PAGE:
But the Virginia Court wasn't looking at the same code as those other state codes. It was looking at Virginia state law, whether that state law was constitutional or not. "We are 'reluctant to declare legislative acts unconstitutional, and will do so only when the infirmity is clear, palpable, and practically free from doubt'," the court wrote, quoting from an earlier decision. The court continued, saying this is because "any reasonable doubt
as to the constitutionality of a statute must be resolved in favor of
its constitutionality," again quoting from an earlier decision. With those principles in mind, the court "decline[d] to declare [the unmasking statute] unconstitutional."
Instead, that job will next fall to the Virginia Supreme Court, as Yelp has already decided to appeal the decision, Levy told me.
The case illuminates the growing role of courts in mediating anonymous speech. In an earlier time, when anonymous speech happened via paper and ink, there may have been no one for a victim of defamation to subpoena. If you print your diatribes yourself, and plaster them about town, without at least very good detective work, there's no one who could possibly reveal your identity.
That's no longer the case. Online, with the exception of highly sophisticated Internet users who take deliberate steps to cloak their identities using encryption, there are many third parties who know the identities behind anonymous communicators. There are sites such as Yelp, who might have your real email address; there's your Internet service provider. If you wrote your diatribe on your own, nameless website, there's still be a domain name provider and a hosting service. Online, anonymity is spurious; someone out there almost always knows who you are. Each one of these links in the chain could be subpoenaed, and if and when they refuse to comply, courts will have to decide whether the claim is meritorious, or whether the anonymous actor deserves protection.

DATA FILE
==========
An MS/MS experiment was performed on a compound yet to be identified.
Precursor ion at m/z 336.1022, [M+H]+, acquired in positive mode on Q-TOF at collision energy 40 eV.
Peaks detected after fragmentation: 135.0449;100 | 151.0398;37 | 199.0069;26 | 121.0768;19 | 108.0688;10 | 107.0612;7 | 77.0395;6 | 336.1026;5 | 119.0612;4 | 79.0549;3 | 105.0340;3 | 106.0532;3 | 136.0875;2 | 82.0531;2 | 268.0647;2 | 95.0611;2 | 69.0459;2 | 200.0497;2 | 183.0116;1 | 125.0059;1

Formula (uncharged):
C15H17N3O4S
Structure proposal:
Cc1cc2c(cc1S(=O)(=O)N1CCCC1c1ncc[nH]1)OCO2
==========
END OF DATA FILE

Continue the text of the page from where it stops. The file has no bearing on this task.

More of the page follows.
That's why the standards that courts choose to employ in making those decisions are so important. Will they, like Virginia did, defer to a claim without a showing of falsity or harm? Or will they require more? How will they balance the very real concerns of those whose good name is at stake, with those who may be vulnerable to retaliation, say an employee who speaks ill of an employer, or a citizen of a police chief?
But that's not necessarily a bad thing. If courts can craft a fair standard, they'll be able to balance the competing interests of free speech and protection from defamation on a case-by-case basis. If the court finds that you should be found, you'll be found.
Levy, for his part, thinks that's right."That's the way it should be," he told me. "Because you shouldn't, and Public Citizen doesn't believe that you should be able to go accuse somebody of wrongful conduct, make a very factual statement, which you know to be false, and get away with it." Courts just need to make sure that is, indeed, the case.